Occasionally, since starting Love is Pop a year and a half ago, I will go into a panic mode when my favorite artists are releasing new albums because, one, I feel compelled to review them and, two, I dread the idea of possibly having to give one of my favorites a bad review. I experienced a bit of this anxiety during the past couple of weeks, as the April 8th release of Emm Gryner’s new album, Torrential, grew nearer and nearer. It was silly, as I’d been a fan of Emm’s since the late ’90’s and she’d never disappointed me, but then I’m bipolar and freely admit that some of my moods can be entirely silly. After all, if Emm’s first 11 or so albums and EPs never disappointed me, what were the chances that Torrential would?

I suppose some of my pre-Torrential panic stemmed from the fact that Emm’s last album, Northern Gospel, had become my favorite of her records shortly after her release and had, in fact, remained my favorite ever since. As a result, it elevated my opinion of her even higher, putting her on a level where she couldn’t possibly compete with herself. So, perhaps my worrying wasn’t entirely a bipolar episode but based in dash of logic. Either way, I was downright anxious when I bought the album first thing yesterday morning. (I didn’t seek out a free promo download because that would have been confronting my anxiety headfirst; by waiting until its release to hear it, I bought myself some time.) But my anxiety was washed away entirely by the time the first track, “Pioneer,” the lead single, had ended. (Due to my anxiety, I had not listened to the single prior to the first time I listened to the album yesterday morning.)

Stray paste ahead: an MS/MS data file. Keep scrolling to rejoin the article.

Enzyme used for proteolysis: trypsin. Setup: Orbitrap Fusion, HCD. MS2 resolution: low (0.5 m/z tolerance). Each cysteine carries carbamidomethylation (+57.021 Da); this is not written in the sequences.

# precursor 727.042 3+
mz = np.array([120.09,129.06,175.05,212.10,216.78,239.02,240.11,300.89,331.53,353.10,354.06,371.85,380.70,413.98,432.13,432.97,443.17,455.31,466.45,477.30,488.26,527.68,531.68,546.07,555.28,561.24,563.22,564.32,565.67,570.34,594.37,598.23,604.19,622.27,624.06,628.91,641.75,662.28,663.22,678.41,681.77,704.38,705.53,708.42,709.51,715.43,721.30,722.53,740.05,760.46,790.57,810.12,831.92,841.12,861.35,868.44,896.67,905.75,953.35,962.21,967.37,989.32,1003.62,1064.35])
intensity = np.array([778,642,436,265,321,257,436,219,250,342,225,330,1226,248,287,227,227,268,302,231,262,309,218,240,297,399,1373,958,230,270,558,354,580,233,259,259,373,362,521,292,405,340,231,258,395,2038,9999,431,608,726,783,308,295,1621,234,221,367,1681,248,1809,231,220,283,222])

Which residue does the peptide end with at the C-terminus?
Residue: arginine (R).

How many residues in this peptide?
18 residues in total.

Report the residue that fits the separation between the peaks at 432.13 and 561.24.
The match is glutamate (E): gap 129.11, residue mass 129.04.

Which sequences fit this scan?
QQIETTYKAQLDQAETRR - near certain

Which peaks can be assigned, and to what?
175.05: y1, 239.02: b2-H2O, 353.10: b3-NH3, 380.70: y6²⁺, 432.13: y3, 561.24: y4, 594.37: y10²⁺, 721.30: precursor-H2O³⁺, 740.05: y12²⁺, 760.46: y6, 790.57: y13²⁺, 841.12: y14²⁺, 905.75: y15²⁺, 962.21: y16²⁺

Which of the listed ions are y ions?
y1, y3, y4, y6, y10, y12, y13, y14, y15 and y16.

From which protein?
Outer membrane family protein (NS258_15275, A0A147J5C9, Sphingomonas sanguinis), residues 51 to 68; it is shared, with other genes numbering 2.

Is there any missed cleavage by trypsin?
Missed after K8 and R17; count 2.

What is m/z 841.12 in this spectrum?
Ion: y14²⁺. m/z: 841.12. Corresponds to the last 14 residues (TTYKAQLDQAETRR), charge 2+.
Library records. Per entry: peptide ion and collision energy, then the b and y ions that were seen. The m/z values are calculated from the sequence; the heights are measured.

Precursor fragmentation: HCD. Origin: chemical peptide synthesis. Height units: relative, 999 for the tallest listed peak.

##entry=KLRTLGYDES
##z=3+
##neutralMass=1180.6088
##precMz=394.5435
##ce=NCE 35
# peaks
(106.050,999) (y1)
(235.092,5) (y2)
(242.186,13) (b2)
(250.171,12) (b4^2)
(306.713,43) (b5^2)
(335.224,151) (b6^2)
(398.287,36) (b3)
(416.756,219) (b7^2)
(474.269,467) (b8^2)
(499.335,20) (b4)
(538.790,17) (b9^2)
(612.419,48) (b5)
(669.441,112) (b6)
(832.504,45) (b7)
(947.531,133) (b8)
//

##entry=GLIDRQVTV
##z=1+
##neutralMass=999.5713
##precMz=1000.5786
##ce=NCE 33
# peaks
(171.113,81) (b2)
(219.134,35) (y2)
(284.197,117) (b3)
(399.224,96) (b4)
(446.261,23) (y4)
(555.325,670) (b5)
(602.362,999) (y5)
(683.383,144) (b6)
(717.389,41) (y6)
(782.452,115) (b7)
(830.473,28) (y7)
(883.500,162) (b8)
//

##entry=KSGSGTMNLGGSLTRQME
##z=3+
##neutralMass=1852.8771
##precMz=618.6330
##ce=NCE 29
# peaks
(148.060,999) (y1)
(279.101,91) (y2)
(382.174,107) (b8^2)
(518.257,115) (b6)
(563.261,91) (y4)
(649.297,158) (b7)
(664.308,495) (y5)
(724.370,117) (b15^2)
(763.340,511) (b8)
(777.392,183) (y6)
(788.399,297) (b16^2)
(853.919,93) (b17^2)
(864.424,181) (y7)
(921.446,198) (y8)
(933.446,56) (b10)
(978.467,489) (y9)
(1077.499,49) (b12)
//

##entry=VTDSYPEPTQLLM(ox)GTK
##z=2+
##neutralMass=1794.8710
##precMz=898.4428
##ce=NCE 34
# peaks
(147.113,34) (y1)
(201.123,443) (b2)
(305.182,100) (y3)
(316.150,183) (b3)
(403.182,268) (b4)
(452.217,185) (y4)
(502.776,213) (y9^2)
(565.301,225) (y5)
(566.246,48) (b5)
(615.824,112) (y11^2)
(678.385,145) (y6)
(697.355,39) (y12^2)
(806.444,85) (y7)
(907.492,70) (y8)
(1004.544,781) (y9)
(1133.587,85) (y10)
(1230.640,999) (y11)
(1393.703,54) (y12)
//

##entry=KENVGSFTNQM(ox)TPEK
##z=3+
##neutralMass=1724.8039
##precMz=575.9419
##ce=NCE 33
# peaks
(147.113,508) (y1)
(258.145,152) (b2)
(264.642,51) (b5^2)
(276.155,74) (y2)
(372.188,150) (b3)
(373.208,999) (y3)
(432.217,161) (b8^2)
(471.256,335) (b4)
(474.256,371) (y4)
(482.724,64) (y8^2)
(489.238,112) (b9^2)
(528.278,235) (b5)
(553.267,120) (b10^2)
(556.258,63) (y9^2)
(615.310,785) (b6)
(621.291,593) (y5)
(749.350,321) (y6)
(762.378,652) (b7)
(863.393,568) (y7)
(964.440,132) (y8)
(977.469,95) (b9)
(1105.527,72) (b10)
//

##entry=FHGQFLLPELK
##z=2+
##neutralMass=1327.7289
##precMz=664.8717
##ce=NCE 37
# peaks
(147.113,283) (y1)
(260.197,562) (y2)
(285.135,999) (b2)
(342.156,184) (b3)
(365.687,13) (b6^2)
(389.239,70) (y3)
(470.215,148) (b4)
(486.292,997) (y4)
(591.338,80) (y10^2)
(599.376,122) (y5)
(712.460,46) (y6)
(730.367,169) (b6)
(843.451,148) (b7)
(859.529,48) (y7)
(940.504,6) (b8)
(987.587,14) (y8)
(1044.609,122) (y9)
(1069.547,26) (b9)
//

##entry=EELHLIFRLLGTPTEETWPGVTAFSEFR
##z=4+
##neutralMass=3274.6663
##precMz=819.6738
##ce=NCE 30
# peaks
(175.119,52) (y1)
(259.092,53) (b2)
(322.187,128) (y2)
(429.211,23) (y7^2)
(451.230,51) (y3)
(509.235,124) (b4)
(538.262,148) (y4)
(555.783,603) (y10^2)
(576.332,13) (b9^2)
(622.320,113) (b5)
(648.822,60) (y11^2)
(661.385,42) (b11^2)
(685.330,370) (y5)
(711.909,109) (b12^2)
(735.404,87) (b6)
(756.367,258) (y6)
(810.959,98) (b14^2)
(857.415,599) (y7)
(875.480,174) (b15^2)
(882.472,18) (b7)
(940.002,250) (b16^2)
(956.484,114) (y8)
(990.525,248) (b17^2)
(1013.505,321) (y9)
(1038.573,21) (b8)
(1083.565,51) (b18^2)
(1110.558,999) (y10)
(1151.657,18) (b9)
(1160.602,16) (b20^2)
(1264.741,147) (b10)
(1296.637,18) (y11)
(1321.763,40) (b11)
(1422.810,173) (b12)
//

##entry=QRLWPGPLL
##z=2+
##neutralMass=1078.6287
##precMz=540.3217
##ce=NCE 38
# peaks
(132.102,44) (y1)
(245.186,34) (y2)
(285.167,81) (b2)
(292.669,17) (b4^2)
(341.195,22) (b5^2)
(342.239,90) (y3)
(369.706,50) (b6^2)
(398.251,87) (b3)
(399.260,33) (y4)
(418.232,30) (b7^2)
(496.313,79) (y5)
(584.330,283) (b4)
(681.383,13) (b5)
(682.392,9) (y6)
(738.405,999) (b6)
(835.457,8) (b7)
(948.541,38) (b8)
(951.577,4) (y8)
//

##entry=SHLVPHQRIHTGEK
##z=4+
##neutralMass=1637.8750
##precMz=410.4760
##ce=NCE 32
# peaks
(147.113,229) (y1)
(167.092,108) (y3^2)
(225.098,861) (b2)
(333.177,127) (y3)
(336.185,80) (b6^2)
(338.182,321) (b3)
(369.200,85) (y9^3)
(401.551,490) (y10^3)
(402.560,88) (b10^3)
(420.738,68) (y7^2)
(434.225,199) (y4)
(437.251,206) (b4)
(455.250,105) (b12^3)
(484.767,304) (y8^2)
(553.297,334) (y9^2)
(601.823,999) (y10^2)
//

One of the things I’ve always liked about Emm’s music is that she isn’t afraid to confront things and she often does so with biting or even sarcastic lyrics, which is certainly the case with “Pioneer,” a folk-ish number that finds her vowing to boycott modern technology, to do what most of us often dream of these days and cut herself off from the world. “I’m done staring at this screen / Gonna chuck it the river where you can’t find me,” she sings, spitting just enough venom to drive her point home. “I’m gonna be a pioneer / Gonna get myself where you can’t interfere,” goes the wholly infectious chorus. (For the record, Emm delved into folk music prior to Mumford’s rise to fame when she formed the folk trio Trent Severn with friends, releasing a self-titled album in 2012.)

Emm continues to let her folk side shine on Torrential’s second track, “Excess Baggage.” “I can see it in your eyes / You just might meet a guy / But you’ll get to where you’re going in good time,” she sings as the song winds down. Whether she’s singing to other women or to a younger version of herself is unknown, but if I were to guess I would say it’s about women needing to be more independent in a general sense, to not be so concerned with inhabiting someone’s arm. If I’ve understood her correctly, this has often been a theme with her music.